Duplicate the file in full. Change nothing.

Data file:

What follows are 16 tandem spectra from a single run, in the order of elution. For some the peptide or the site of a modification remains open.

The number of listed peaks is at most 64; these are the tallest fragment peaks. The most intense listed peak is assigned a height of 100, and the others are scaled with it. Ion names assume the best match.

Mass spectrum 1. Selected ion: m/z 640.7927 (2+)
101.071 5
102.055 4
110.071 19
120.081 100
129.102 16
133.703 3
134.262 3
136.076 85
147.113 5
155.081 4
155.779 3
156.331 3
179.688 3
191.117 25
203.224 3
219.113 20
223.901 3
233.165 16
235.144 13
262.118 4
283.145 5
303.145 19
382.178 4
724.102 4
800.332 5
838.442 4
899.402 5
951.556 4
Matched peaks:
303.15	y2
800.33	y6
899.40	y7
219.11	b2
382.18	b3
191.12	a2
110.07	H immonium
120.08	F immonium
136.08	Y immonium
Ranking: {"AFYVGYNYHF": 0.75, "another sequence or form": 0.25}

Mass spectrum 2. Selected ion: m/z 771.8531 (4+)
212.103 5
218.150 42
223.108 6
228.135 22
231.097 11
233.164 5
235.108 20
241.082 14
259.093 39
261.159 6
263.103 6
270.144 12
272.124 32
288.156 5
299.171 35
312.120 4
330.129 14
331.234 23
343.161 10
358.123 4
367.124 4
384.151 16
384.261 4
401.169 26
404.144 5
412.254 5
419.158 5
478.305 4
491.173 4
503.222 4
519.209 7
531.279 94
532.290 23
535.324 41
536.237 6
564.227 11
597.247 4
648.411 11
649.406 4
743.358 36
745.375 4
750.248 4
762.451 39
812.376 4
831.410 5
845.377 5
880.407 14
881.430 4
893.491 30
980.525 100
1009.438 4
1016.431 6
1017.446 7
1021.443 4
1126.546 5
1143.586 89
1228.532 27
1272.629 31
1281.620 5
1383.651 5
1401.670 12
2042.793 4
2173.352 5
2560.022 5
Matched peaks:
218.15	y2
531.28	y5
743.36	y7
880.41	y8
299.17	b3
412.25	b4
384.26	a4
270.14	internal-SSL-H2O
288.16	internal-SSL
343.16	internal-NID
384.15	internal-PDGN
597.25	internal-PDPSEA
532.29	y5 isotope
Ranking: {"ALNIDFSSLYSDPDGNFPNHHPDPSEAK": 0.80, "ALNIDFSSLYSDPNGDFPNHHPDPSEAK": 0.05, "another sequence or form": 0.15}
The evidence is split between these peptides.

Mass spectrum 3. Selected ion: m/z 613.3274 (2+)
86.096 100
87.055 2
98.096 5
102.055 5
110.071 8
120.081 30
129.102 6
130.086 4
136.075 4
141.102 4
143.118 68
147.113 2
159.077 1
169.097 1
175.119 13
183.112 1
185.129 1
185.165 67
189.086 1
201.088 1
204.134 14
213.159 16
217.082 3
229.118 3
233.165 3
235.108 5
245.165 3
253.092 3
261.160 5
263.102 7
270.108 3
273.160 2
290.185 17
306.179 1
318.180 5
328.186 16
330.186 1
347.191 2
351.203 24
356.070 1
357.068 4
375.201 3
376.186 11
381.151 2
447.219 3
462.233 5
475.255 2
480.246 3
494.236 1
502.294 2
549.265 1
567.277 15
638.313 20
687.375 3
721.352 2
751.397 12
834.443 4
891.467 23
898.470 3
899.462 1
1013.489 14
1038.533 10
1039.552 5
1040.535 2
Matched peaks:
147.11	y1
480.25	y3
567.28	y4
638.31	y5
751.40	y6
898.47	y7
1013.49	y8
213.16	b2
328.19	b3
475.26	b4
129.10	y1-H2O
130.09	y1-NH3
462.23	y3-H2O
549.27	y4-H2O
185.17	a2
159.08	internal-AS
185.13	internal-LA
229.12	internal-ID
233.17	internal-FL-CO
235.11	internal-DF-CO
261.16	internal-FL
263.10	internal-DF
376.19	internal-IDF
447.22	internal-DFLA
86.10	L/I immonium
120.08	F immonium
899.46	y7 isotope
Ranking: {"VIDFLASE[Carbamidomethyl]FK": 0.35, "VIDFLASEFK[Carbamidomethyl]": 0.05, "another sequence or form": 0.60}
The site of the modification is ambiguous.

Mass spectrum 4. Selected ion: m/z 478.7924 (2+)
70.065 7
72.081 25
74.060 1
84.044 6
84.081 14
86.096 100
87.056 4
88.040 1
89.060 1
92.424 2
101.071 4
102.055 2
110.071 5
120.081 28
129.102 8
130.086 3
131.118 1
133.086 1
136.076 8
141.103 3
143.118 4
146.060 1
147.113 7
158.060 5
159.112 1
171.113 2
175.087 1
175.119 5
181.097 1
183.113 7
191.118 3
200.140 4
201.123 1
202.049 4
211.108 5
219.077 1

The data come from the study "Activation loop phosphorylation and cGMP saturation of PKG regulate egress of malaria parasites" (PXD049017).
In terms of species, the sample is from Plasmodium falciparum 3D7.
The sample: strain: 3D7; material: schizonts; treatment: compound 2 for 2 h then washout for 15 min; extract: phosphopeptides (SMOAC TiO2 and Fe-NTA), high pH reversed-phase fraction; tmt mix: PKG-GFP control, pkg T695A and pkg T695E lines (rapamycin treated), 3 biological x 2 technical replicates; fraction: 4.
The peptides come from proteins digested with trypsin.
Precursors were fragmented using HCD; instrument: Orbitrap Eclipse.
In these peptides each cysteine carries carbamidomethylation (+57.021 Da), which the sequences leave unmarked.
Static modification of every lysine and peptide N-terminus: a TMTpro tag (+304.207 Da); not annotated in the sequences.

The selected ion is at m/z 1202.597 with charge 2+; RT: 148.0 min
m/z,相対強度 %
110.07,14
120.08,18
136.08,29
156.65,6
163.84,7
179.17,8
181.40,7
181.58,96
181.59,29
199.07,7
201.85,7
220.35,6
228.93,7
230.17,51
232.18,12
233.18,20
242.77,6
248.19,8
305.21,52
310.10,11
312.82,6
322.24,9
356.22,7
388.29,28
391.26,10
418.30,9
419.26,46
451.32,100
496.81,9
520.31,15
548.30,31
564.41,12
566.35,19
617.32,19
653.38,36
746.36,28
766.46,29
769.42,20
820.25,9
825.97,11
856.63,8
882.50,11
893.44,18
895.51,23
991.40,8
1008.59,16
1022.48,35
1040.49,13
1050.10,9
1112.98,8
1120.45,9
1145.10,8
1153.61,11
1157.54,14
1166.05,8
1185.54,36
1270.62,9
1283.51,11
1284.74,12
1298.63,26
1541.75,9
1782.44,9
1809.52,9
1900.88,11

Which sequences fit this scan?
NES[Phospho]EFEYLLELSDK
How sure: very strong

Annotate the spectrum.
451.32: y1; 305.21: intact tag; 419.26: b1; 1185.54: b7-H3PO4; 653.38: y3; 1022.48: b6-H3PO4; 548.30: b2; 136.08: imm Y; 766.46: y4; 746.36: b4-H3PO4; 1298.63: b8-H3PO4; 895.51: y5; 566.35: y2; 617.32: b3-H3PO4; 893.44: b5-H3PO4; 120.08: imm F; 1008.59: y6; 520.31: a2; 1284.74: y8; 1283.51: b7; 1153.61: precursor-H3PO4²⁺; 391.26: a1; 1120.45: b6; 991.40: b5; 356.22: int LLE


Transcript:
What follows are 16 tandem spectra from a single run, in the order of elution. For some the peptide or the site of a modification remains open.

The number of listed peaks is at most 64; these are the tallest fragment peaks. The most intense listed peak is assigned a height of 100, and the others are scaled with it. Ion names assume the best match.

Mass spectrum 1. Selected ion: m/z 640.7927 (2+)
101.071 5
102.055 4
110.071 19
120.081 100
129.102 16
133.703 3
134.262 3
136.076 85
147.113 5
155.081 4
155.779 3
156.331 3
179.688 3
191.117 25
203.224 3
219.113 20
223.901 3
233.165 16
235.144 13
262.118 4
283.145 5
303.145 19
382.178 4
724.102 4
800.332 5
838.442 4
899.402 5
951.556 4
Matched peaks:
303.15	y2
800.33	y6
899.40	y7
219.11	b2
382.18	b3
191.12	a2
110.07	H immonium
120.08	F immonium
136.08	Y immonium
Ranking: {"AFYVGYNYHF": 0.75, "another sequence or form": 0.25}

Mass spectrum 2. Selected ion: m/z 771.8531 (4+)
212.103 5
218.150 42
223.108 6
228.135 22
231.097 11
233.164 5
235.108 20
241.082 14
259.093 39
261.159 6
263.103 6
270.144 12
272.124 32
288.156 5
299.171 35
312.120 4
330.129 14
331.234 23
343.161 10
358.123 4
367.124 4
384.151 16
384.261 4
401.169 26
404.144 5
412.254 5
419.158 5
478.305 4
491.173 4
503.222 4
519.209 7
531.279 94
532.290 23
535.324 41
536.237 6
564.227 11
597.247 4
648.411 11
649.406 4
743.358 36
745.375 4
750.248 4
762.451 39
812.376 4
831.410 5
845.377 5
880.407 14
881.430 4
893.491 30
980.525 100
1009.438 4
1016.431 6
1017.446 7
1021.443 4
1126.546 5
1143.586 89
1228.532 27
1272.629 31
1281.620 5
1383.651 5
1401.670 12
2042.793 4
2173.352 5
2560.022 5
Matched peaks:
218.15	y2
531.28	y5
743.36	y7
880.41	y8
299.17	b3
412.25	b4
384.26	a4
270.14	internal-SSL-H2O
288.16	internal-SSL
343.16	internal-NID
384.15	internal-PDGN
597.25	internal-PDPSEA
532.29	y5 isotope
Ranking: {"ALNIDFSSLYSDPDGNFPNHHPDPSEAK": 0.80, "ALNIDFSSLYSDPNGDFPNHHPDPSEAK": 0.05, "another sequence or form": 0.15}
The evidence is split between these peptides.

Mass spectrum 3. Selected ion: m/z 613.3274 (2+)
86.096 100
87.055 2
98.096 5
102.055 5
110.071 8
120.081 30
129.102 6
130.086 4
136.075 4
141.102 4
143.118 68
147.113 2
159.077 1
169.097 1
175.119 13
183.112 1
185.129 1
185.165 67
189.086 1
201.088 1
204.134 14
213.159 16
217.082 3
229.118 3
233.165 3
235.108 5
245.165 3
253.092 3
261.160 5
263.102 7
270.108 3
273.160 2
290.185 17
306.179 1
318.180 5
328.186 16
330.186 1
347.191 2
351.203 24
356.070 1
357.068 4
375.201 3
376.186 11
381.151 2
447.219 3
462.233 5
475.255 2
480.246 3
494.236 1
502.294 2
549.265 1
567.277 15
638.313 20
687.375 3
721.352 2
751.397 12
834.443 4
891.467 23
898.470 3
899.462 1
1013.489 14
1038.533 10
1039.552 5
1040.535 2
Matched peaks:
147.11	y1
480.25	y3
567.28	y4
638.31	y5
751.40	y6
898.47	y7
1013.49	y8
213.16	b2
328.19	b3
475.26	b4
129.10	y1-H2O
130.09	y1-NH3
462.23	y3-H2O
549.27	y4-H2O
185.17	a2
159.08	internal-AS
185.13	internal-LA
229.12	internal-ID
233.17	internal-FL-CO
235.11	internal-DF-CO
261.16	internal-FL
263.10	internal-DF
376.19	internal-IDF
447.22	internal-DFLA
86.10	L/I immonium
120.08	F immonium
899.46	y7 isotope
Ranking: {"VIDFLASE[Carbamidomethyl]FK": 0.35, "VIDFLASEFK[Carbamidomethyl]": 0.05, "another sequence or form": 0.60}
The site of the modification is ambiguous.

Mass spectrum 4. Selected ion: m/z 478.7924 (2+)
70.065 7
72.081 25
74.060 1
84.044 6
84.081 14
86.096 100
87.056 4
88.040 1
89.060 1
92.424 2
101.071 4
102.055 2
110.071 5
120.081 28
129.102 8
130.086 3
131.118 1
133.086 1
136.076 8
141.103 3
143.118 4
146.060 1
147.113 7
158.060 5
159.112 1
171.113 2
175.087 1
175.119 5
181.097 1
183.113 7
191.118 3
200.140 4
201.123 1
202.049 4
211.108 5
219.077 1

The data come from the study "Activation loop phosphorylation and cGMP saturation of PKG regulate egress of malaria parasites" (PXD049017).
In terms of species, the sample is from Plasmodium falciparum 3D7.
The sample: strain: 3D7; material: schizonts; treatment: compound 2 for 2 h then washout for 15 min; extract: phosphopeptides (SMOAC TiO2 and Fe-NTA), high pH reversed-phase fraction; tmt mix: PKG-GFP control, pkg T695A and pkg T695E lines (rapamycin treated), 3 biological x 2 technical replicates; fraction: 4.
The peptides come from proteins digested with trypsin.
Precursors were fragmented using HCD; instrument: Orbitrap Eclipse.
In these peptides each cysteine carries carbamidomethylation (+57.021 Da), which the sequences leave unmarked.
Static modification of every lysine and peptide N-terminus: a TMTpro tag (+304.207 Da); not annotated in the sequences.

The selected ion is at m/z 1202.597 with charge 2+; RT: 148.0 min
m/z,相対強度 %
110.07,14
120.08,18
136.08,29
156.65,6
163.84,7
179.17,8
181.40,7
181.58,96
181.59,29
199.07,7
201.85,7
220.35,6
228.93,7
230.17,51
232.18,12
233.18,20
242.77,6
248.19,8
305.21,52
310.10,11
312.82,6
322.24,9
356.22,7
388.29,28
391.26,10
418.30,9
419.26,46
451.32,100
496.81,9
520.31,15
548.30,31
564.41,12
566.35,19
617.32,19
653.38,36
746.36,28
766.46,29
769.42,20
820.25,9
825.97,11
856.63,8
882.50,11
893.44,18
895.51,23
991.40,8
1008.59,16
1022.48,35
1040.49,13
1050.10,9
1112.98,8
1120.45,9
1145.10,8
1153.61,11
1157.54,14
1166.05,8
1185.54,36
1270.62,9
1283.51,11
1284.74,12
1298.63,26
1541.75,9
1782.44,9
1809.52,9
1900.88,11

Which sequences fit this scan?
NES[Phospho]EFEYLLELSDK
How sure: very strong

Annotate the spectrum.
451.32: y1; 305.21: intact tag; 419.26: b1; 1185.54: b7-H3PO4; 653.38: y3; 1022.48: b6-H3PO4; 548.30: b2; 136.08: imm Y; 766.46: y4; 746.36: b4-H3PO4; 1298.63: b8-H3PO4; 895.51: y5; 566.35: y2; 617.32: b3-H3PO4; 893.44: b5-H3PO4; 120.08: imm F; 1008.59: y6; 520.31: a2; 1284.74: y8; 1283.51: b7; 1153.61: precursor-H3PO4²⁺; 391.26: a1; 1120.45: b6; 991.40: b5; 356.22: int LLE